June 2024


Cate Blanchett

Ocean’s Eight (2018)


CAST: Sandra Bullock, Cate Blanchett, Anne Hathaway, Helena Bonham Carter, Sarah Paulson, Rihanna, Awkwafina, Mindy Kaling, Richard Armitage, James Corden


2001’s Ocean’s Eleven was a slight but breezy and enjoyable heist caper.  Its two superfluous sequels were aimless, self-indulgent add-ons that felt more like thin excuses for the star-studded cast to get back together and have some more fun.  And now, as if the “brand name” has not been milked to death, here comes a paper-thin indirect “sequel” of sorts.  Ocean’s Eight is a generic and uninspired heist caper that’s never more than mildly entertaining and doesn’t offer anything fresh besides its all-female cast. Continue reading

Indiana Jones and the Kingdom of the Crystal Skull (2008)

DIRECTOR: Steven Spielberg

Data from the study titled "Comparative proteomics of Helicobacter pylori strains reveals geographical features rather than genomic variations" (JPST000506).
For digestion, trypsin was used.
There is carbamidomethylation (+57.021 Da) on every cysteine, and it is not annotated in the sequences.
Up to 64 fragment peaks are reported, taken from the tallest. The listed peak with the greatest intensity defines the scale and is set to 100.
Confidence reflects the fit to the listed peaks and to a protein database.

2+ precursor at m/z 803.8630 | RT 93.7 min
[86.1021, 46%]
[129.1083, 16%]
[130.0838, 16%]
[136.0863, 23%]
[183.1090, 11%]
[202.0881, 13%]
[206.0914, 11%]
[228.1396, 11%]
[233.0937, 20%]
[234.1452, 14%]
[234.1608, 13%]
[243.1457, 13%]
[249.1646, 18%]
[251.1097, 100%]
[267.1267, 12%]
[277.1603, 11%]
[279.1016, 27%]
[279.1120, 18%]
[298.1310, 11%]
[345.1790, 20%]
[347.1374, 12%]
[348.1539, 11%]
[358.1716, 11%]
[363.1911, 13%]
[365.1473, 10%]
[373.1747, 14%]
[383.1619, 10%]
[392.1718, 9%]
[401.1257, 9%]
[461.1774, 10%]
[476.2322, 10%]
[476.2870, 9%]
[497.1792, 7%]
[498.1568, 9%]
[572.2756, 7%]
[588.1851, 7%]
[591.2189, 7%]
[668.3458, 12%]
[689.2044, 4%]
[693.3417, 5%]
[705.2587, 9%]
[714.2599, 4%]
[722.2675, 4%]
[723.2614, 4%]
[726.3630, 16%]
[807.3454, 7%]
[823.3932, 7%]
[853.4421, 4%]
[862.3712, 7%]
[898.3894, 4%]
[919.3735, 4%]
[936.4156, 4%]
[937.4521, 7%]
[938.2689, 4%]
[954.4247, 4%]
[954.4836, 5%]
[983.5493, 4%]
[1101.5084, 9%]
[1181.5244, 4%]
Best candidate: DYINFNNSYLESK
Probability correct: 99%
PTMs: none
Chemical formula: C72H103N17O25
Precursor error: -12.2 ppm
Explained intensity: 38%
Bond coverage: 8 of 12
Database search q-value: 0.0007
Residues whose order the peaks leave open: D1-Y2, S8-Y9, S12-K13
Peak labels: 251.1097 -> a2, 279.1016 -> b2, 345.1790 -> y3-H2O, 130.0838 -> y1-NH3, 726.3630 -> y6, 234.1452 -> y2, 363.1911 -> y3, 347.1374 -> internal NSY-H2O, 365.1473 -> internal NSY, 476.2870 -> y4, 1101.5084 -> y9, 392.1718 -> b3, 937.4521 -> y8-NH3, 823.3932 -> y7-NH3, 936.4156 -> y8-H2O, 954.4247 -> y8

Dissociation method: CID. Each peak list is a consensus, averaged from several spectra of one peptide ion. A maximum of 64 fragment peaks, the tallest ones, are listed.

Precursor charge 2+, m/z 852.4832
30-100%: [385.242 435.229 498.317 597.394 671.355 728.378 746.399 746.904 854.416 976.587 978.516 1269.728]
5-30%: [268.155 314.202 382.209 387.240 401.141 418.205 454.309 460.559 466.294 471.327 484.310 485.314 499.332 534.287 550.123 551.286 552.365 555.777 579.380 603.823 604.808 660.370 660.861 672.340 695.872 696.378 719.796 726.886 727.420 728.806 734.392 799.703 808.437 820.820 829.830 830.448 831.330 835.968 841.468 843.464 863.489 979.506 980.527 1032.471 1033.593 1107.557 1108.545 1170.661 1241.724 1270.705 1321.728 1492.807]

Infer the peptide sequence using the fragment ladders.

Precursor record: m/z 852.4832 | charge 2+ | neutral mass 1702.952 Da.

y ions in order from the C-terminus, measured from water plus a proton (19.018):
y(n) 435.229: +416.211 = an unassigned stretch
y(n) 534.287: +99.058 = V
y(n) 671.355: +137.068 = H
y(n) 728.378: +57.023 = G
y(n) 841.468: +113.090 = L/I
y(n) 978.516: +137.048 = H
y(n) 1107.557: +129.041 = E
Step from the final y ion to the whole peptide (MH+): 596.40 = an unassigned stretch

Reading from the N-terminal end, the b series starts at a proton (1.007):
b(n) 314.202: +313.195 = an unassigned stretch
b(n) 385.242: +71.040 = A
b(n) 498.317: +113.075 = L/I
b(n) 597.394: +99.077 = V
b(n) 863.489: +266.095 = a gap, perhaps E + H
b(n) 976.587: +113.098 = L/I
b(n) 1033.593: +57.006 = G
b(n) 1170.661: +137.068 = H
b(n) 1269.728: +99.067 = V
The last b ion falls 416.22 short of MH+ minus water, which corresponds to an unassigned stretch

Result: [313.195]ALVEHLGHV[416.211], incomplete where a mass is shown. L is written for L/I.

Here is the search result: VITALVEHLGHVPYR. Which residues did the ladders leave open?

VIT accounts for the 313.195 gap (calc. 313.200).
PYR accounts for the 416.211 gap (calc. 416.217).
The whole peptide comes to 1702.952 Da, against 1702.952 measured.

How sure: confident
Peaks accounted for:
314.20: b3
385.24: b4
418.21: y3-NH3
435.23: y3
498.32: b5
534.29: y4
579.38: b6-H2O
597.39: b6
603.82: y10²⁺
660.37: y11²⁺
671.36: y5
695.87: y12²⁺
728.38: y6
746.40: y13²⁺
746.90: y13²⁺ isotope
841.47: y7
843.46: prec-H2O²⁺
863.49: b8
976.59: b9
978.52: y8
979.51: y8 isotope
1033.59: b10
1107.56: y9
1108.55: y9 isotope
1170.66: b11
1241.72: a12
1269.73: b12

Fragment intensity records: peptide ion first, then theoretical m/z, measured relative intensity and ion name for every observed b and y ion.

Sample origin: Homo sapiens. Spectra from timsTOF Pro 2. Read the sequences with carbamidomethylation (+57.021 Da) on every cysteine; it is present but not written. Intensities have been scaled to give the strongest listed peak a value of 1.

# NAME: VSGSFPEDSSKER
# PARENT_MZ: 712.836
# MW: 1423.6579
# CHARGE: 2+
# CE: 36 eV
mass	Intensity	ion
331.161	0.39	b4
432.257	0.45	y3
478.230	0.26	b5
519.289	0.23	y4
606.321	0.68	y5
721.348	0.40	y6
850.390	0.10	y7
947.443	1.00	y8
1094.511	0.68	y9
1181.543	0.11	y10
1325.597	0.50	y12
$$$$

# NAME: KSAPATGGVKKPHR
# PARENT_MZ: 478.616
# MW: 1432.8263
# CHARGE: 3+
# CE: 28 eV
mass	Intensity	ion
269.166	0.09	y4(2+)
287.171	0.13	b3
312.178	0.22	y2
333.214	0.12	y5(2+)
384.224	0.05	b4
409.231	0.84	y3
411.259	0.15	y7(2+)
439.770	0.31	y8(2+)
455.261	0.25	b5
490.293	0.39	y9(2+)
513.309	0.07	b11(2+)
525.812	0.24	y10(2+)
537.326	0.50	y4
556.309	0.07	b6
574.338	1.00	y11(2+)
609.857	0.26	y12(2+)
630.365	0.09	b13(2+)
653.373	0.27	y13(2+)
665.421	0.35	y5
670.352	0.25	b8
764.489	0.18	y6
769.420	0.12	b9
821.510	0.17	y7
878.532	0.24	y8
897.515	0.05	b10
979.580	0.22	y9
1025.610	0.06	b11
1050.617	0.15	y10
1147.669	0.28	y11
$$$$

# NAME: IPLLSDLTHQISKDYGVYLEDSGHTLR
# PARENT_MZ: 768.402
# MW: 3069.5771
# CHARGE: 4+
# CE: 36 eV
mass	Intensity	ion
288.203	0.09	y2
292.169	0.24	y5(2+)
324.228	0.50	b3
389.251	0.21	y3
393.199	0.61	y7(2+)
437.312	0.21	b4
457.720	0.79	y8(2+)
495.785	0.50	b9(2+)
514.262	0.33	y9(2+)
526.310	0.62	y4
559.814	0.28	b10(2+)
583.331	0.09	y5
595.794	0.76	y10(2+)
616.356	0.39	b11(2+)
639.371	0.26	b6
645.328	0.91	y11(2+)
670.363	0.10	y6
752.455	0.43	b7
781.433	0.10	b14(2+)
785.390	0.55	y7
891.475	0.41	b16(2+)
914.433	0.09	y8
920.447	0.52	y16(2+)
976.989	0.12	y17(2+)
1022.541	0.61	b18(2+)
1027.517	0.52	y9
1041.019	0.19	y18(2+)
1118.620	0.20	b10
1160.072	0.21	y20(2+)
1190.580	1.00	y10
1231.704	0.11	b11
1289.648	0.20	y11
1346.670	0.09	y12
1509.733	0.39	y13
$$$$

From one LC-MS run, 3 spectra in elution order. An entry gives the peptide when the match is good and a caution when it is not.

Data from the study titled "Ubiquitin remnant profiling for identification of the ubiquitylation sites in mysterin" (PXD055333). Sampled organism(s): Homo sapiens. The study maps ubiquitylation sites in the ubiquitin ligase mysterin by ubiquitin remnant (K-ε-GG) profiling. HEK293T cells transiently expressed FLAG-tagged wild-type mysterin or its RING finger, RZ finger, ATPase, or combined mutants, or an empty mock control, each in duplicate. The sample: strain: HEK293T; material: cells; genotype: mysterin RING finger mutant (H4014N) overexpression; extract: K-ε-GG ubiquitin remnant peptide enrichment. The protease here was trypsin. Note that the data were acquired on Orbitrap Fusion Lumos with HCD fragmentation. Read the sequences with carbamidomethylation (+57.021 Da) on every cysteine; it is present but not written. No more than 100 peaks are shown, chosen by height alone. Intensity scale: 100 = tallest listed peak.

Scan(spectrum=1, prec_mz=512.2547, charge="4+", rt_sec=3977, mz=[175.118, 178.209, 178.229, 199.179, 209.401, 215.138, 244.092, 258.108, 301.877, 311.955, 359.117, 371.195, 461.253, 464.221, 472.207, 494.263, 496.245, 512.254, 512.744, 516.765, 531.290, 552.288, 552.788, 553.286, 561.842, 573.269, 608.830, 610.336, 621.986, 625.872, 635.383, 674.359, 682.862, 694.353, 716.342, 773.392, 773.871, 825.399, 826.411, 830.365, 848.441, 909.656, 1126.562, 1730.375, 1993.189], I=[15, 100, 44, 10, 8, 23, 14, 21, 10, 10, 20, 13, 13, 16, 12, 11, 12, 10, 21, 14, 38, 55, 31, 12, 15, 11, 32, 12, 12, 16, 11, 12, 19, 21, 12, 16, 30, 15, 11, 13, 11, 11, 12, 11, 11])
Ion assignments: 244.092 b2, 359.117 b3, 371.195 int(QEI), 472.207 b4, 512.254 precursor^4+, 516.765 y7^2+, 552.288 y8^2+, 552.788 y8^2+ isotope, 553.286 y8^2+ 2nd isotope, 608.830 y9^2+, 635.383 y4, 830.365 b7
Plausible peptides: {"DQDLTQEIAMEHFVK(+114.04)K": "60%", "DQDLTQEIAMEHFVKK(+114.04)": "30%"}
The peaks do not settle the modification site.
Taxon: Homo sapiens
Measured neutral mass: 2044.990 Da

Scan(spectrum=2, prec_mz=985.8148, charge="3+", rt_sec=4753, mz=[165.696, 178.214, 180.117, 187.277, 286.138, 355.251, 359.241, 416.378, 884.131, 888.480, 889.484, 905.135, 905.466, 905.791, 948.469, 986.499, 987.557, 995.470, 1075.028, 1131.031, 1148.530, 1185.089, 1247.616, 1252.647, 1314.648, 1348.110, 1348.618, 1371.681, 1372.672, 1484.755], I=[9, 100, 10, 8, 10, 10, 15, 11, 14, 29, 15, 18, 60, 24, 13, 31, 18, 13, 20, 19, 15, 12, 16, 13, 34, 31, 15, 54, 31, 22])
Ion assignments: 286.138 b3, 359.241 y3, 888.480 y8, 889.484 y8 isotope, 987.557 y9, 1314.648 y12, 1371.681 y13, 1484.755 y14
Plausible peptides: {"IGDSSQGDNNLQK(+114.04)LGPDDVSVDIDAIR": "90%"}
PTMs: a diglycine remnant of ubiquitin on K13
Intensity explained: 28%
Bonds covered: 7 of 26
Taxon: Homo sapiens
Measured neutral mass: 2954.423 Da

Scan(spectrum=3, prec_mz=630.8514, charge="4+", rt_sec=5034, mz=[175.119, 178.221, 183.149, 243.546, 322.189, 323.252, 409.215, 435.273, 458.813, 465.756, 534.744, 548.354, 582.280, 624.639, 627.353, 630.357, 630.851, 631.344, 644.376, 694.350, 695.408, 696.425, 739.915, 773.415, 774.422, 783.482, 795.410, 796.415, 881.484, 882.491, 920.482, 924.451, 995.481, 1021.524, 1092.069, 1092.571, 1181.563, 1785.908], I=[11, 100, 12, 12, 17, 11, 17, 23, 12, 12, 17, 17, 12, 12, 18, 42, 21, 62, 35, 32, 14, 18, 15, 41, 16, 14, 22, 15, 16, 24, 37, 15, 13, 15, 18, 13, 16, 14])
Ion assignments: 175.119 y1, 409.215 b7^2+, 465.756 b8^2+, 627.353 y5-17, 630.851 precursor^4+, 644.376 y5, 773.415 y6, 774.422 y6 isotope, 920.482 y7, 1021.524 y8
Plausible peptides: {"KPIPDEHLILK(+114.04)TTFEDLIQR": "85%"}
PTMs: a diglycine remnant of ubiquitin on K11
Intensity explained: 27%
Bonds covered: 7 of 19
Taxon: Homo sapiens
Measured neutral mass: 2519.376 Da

Harrison Ford, Shia LaBeouf, Cate Blanchett, Karen Allen, Ray Winstone, John Hurt, Jim Broadbent


Indiana Jones and the Kingdom of the Crystal Skull, coming nineteen years after the so-called Last Crusade; nineteen years for fan expectations to climb to levels no film can satisfy.  Series writer George Lucas has previously felt the wrath of disappointed fans with his Star Wars prequels sparking (over-the-top) accusations of ruined childhoods, and now he gets to experience it again.  Part of it is surely that it’s simply been a very long time since Indiana Jones rode into action, and it is perhaps unfair to expect the new installment to recapture the old magic where it left off.  But it’s hard to give Lucas and director Steven Spielberg too much slack, because even all things considered, Indiana Jones and the Kingdom of the Crystal Skull is as unwieldly as its overlong name, the most lifeless entry in the series, overplotted, unevenly paced, and meandering, and feels like a superfluous entry in a series that’s past its prime.